Project number: 2000-159
Project Status:
Budget expenditure: $277,687.00
Principal Investigator: Ian Potter
Organisation: Murdoch University
Project start/end date: 10 Sep 2000 - 9 Oct 2004


The urgent need for reliable quantitative data on the habitats which are used extensively by commercial and recreational fish species during one or more stages in their life cycles has been highlighted by Cappo et al. (1998) in their report to FRDC (95/055). That report identified a deficiency in a knowledge of the following:

1. Characteristics and locations of important fisheries habitats at scales useful for research and management.
2. Life history information for fish species, related to the types of habitats occupied throughout their life cycles, and data on the densities and/or biomass of those other biotic components of fish habitats, which provide food and/or protection for fish, such as invertebrates and aquatic vegetation.
3. Habitat dynamics and ecosystem processes, including food webs, habitat use and fisheries production in soft sediment substrata, such as beaches.
4. Fisheries-habitat links, including the influences of hydrodynamic and other processes on the recruitment of commercial and recreational fish species.

The above gaps in our knowledge were also highlighted by the FRDC in its “Research Priorities for Fisheries Ecosystem Protection”, when they listed two of its strategic R&D areas as “defining major habitats in the coastal exclusive economic zone” and “the roles of habitats in maintaining healthy fisheries production, ecosystem integrity and biodiversity”.

There is a particularly urgent need to fill the above gaps because the coastal and estuarine waters of Australia are becoming increasingly exposed to the effects of numerous coastal developments, e.g. the construction of harbours, marinas and groynes, and to the destruction of habitat through other forms of activity, e.g. dredging for sand and extreme forms of eutrophication. Information on which habitats are most important to commercial and recreational fish species in these waters are required by managers so that they can introduce appropriate plans for managing and conserving those habitats.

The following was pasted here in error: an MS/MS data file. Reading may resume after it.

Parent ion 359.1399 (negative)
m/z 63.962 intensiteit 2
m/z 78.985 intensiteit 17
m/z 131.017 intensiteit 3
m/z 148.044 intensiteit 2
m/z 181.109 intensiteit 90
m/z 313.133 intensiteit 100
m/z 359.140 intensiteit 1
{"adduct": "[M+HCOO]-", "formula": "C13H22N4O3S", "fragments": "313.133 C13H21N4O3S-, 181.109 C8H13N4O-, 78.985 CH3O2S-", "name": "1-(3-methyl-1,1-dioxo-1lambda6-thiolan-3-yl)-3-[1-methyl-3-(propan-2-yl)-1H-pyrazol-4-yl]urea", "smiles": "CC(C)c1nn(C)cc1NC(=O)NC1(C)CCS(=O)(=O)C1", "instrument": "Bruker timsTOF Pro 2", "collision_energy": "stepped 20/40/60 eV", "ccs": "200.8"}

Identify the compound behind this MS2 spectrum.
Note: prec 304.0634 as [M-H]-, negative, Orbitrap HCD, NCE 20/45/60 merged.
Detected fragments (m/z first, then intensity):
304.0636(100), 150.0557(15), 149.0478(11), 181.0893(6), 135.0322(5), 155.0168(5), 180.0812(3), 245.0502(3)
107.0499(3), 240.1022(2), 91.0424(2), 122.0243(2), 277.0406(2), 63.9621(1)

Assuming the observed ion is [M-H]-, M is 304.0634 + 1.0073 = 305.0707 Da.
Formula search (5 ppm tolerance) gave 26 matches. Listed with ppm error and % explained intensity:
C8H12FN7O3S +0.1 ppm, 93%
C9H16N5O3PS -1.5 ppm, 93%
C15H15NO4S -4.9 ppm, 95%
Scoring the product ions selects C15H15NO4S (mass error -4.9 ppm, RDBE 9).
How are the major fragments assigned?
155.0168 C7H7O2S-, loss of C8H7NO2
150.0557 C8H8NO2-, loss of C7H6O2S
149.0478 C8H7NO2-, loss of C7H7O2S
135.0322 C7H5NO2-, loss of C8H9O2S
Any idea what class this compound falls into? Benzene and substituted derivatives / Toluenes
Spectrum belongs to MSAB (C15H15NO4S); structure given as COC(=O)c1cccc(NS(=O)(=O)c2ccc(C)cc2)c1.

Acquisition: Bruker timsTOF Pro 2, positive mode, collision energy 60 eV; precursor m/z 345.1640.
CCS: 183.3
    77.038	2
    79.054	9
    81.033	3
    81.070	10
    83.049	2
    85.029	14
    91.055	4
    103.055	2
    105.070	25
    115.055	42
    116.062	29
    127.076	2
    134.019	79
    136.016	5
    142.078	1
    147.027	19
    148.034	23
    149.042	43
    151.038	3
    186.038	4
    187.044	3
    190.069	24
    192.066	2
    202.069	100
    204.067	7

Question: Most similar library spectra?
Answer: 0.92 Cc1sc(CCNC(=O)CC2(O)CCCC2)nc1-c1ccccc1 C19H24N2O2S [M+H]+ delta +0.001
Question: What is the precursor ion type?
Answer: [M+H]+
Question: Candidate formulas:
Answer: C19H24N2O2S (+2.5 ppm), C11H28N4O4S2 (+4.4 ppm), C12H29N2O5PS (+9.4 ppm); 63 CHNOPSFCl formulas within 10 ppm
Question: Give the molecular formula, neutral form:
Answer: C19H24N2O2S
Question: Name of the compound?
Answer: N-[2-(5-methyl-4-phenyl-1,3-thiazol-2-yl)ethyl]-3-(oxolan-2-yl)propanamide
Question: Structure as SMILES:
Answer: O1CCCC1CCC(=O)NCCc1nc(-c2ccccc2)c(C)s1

1. Define quantitatively the range of habitat types found in nearshore marine and estuarine waters in south-western Australia.
2. Determine the compositions of the benthic macroinvertebrate faunas at sites representing the different habitat types and ascertain the extent to which such data help refine the criteria for defining the different habitat types.
3. Determine the compositions of the fish faunas in representative examples of the different habitat types, and thereby determine which habitats are "preferred" by each of the main commercial and recreational fish species.
4. Develop a suite of characteristics which can thus be used to predict which fish species will be found in each of the different types of habitat.
5. Determine, for a moderately sheltered and a moderately exposed coastal habitat, and a habitat in the Swan Estuary, the abundance, biomass and size composition of the main components of the diets of fish species and of the potential prey of those species in the benthos and water column. These data will be used to determine the most important prey for each of the abundant fish species and to construct a preliminary food web.
6. Collate the key components of the data collected by this study in a form that will enable fisheries and environmental managers to ensure that those areas of the coast that provide crucial habitats for important fish species are protected from deleterious anthropogenic activities.

Final report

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